Akmal, the Aussie comedian and radio star, returns to the Fringe for another show exploring his fundamentalist Christian upbringing, his race and his views on the world around him. At least, he he tries to. Throughout, Akmal is either forced upon or willingly follows unpredictable and distracting tangents. Maybe fuelled by an audience member or maybe by his own whimsies, off he goes into the abyss and hopes we follow him. Sadly, unlike other comedians whose tangents become ad hoc threads for the entire show, giving each callback a personal and unique feel, Akmal's meanders into the irrelevant normally start with a cliché and end with him shouting 'fuck off' or 'shut up'. Case in point, he spoke to a Glaswegian, he commented he must be in poor health because of all the fried food and then he shouted 'shut up' at the rest of the audience. There is not much comedy to be had from, ironically, such predictability within his unpredictability.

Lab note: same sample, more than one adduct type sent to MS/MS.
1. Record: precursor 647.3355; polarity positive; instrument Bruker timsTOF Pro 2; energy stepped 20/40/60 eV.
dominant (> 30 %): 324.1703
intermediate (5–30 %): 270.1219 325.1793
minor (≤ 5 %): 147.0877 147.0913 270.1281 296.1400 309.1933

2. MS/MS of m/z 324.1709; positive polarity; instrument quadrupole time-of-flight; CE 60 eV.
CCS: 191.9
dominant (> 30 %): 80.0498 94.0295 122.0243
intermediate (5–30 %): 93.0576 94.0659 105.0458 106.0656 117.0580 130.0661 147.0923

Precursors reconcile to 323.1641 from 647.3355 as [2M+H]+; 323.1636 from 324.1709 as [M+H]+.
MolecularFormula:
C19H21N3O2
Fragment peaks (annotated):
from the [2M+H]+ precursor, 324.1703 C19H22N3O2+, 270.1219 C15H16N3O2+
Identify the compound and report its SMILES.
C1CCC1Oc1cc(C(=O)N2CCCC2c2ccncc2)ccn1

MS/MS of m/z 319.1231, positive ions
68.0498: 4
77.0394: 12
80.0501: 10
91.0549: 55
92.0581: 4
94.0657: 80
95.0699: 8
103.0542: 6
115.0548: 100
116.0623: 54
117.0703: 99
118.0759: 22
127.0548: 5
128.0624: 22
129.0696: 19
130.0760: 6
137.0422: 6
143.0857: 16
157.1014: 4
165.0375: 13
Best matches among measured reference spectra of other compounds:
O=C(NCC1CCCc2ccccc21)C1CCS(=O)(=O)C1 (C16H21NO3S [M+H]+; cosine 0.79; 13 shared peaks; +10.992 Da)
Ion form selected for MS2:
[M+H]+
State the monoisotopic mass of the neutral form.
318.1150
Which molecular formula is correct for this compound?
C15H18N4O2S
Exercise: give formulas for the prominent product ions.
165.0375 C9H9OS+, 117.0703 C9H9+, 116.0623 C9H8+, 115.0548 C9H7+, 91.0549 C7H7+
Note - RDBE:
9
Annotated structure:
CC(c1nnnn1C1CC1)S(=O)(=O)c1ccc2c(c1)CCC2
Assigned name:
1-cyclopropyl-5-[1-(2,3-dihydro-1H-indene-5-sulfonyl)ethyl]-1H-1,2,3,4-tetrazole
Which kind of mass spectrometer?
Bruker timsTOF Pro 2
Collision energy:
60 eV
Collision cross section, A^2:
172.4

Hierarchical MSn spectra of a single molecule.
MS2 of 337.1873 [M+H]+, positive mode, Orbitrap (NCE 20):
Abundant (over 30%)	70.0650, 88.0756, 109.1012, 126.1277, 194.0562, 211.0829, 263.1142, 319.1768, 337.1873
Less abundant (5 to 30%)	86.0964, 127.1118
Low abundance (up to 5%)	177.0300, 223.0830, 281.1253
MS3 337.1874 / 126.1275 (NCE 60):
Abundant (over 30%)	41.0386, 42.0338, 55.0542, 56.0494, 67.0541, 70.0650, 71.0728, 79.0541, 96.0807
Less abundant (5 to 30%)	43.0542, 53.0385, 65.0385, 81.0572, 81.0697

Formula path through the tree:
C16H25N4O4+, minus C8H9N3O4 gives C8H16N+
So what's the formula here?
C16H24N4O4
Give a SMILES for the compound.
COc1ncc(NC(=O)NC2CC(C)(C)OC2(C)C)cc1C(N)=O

Throughout his tangents he makes reference to his short attention span- perhaps if he reigned this in it could work to his advantage. Instead, through some sort of weird psychotic osmosis, he passes his short attention span onto us and it becomes difficult to concentrate, or indeed care, about his flights of fancy. His set ups are frequently interrupted midway by random sparks and then, after said spark has faded to black, he desperately claws to get back to where he once was though the original joke is already lost. He is like a fat, rich business man leaving his wife because he thinks his younger secretary fancies a bit – the grass might look greener but it's hard to get back when you realise it isn't.
There is no doubt that Akmal is a charismatic entertainer and the occasional well placed punchline and comedic beat reveal that somewhere, underneath the untamed wiles of his scatter-shot delivery and structure, lies a genuinely funny comic. In this year's Fringe entry, though, one can't help but wish for a development within his routine, an overriding arc, a train of thought. The lack of such a thing stops this underwhelming, forgettable show from becoming a much loved hit from a thoroughly likeable stage persona.